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A not-so-secret-anymore ballot in the Philippines
The National Privacy Commission has had to firefight a huge leak of voter data in Philippines just one month before the elections
Raymund Liboro, the Philippines’ National Privacy Commissioner, has had a tough few weeks. Barely has his office even existed -- he was appointed in March -- than it is having to firefight what is being reported as the country’s most massive data breach to date. On 27 March, a hacker broke in to the national Commission on Elections (Comelec)’s servers and stole the personal data of 55 million of the country’s registered voters. That data has since been posted online has included full names, addresses, passport numbers, and fingerprint data of millions of Filipino voters. This only a few weeks before the country headed to the polls to elect its President and other officials. The privacy commission’s trial by fire has begun.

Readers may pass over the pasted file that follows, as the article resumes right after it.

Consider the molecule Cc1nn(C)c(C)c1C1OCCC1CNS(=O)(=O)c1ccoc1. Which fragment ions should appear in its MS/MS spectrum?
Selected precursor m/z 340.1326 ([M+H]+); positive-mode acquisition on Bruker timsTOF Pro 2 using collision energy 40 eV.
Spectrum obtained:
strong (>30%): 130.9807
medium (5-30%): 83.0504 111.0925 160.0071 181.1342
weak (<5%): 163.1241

Fair and free elections require universal, equal and secret suffrage and election monitors look to these criteria in assessing them. This is much harder to maintain when there is a breach of confidence on both personal and political levels of such a massive scale.
The effects of the hack are deeply personal. While passwords can be changed, changing a fingerprint is impossible. The publication of addresses and passport numbers makes Filipinos more open to garden variety fraud and scams, while details about heights and weights is perhaps more embarrassing. But on a more serious note, multiply that personal data vulnerability by 55 million and you have a giant national security problem.
The hack is a political hazard, too. Just how verifiable are the results of today’s elections, if the electoral commission cannot even secure basic voter data? What measures have been put in place to make sure that the votes themselves remain secret?
It is an issue that hasn’t escaped Filipino lawyers, some of whom have called for Comelec to be impeached. One former politician even called on the church and military to “save” Philippines’ democracy. Here’s hoping for a more secure election and a less leaky democratic future.